Image_ (154)

New research suggests that staring at this optical illusion could improve your eye sight.

The study found that a visual illusion may enhance people’s ability to read small print due to “expanding motion aftereffect”.

After watching the illusion, viewers can read letters that would normally be too small for them to see normally.

Try the quick test in the video below.

The research conducted by psychologists at the Universities of York and Glasgow found that how people see is not only impacted by the shape and condition of the eyes, but also perceptual processes in the brain.

The test uses the logMAR eye chart which is used by optometrists to test patient’s eyes.

After viewing the optical illusion, most people can read one liner lower on the logMAR test than they could before.

 Co-author, Dr Rob Jenkins from the University of York's Department of Psychology told MailOnline, “If you have exactly the same image coming in and exactly the same eye looking at it, it shows there are things you can do to the brain to get a little more out of the same signal.”

“The poorer their vision was to start with the more they benefited from the illusion,” he said. 

“If your vision is really excellent there is not really much that can be done to improve it beyond that.”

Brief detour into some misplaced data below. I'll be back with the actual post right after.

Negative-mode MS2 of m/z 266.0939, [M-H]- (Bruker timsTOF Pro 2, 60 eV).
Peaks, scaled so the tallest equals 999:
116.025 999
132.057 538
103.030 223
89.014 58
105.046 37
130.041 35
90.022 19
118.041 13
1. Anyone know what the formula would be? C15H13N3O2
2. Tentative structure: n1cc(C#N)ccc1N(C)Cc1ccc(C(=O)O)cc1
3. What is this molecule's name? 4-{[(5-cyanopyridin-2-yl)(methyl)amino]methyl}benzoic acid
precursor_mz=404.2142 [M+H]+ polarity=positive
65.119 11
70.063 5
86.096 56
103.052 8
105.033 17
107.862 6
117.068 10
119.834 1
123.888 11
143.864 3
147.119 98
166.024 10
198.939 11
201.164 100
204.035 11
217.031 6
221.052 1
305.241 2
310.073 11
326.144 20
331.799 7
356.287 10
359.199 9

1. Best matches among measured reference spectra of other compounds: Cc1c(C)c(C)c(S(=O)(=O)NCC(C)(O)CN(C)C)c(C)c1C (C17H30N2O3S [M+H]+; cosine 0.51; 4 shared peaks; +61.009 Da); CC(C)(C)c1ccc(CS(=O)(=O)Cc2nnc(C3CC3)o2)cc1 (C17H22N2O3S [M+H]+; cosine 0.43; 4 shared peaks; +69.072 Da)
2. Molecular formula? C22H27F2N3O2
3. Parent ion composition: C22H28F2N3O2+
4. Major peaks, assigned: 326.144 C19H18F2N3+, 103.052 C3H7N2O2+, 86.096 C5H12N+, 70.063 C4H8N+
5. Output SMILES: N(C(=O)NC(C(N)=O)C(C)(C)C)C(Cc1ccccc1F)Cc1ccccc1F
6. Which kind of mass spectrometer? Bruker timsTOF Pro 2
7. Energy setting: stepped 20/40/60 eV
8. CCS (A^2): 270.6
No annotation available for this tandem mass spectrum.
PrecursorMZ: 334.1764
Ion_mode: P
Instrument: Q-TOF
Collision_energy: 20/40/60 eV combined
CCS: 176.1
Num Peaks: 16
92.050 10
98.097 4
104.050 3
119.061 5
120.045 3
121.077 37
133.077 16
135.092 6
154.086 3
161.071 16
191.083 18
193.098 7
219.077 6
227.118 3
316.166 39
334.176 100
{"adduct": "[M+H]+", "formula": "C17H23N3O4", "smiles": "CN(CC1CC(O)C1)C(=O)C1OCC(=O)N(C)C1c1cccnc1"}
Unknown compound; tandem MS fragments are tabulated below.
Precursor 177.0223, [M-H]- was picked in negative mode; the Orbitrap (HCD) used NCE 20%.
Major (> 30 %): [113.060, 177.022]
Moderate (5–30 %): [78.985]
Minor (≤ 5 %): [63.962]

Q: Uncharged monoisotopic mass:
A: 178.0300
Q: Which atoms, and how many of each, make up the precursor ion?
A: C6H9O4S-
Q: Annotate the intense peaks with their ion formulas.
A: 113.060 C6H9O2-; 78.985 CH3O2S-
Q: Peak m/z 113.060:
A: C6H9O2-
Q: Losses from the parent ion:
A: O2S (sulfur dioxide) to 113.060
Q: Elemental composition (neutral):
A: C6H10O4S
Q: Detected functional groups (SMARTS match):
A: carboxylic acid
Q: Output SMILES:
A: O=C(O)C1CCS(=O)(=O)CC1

“It was better for around about half a minute so we're not suggesting it as a replacement to glasses,” he added. 

In the study, researchers showed 74 people a spiral pattern that rotated either clockwise or counter clockwise for thirty seconds. 

Participants who viewed a spiral that turned clockwise found that the smaller letters seemed to expand.

Participants who viewed a spiral turning anti-clockwise found that the letters seem to contract and required a larger print than what they did before.

A third experiment, saw participants view both types of spirals and the results were the same.

“We were pretty impressed by the consistency of the effect. No matter how you break it down – by letter size, by letter position – the performance boost is there,” Dr Jenkins said.

“And there was a correlation with initial ability: The harder people found the small print, the more the illusion helped them.”

“I don't think of it as being a form of treatment but it does tell us how vision is organised in the brain,” he said.  

Did the optical illusion work for you? Let us know in the comments below.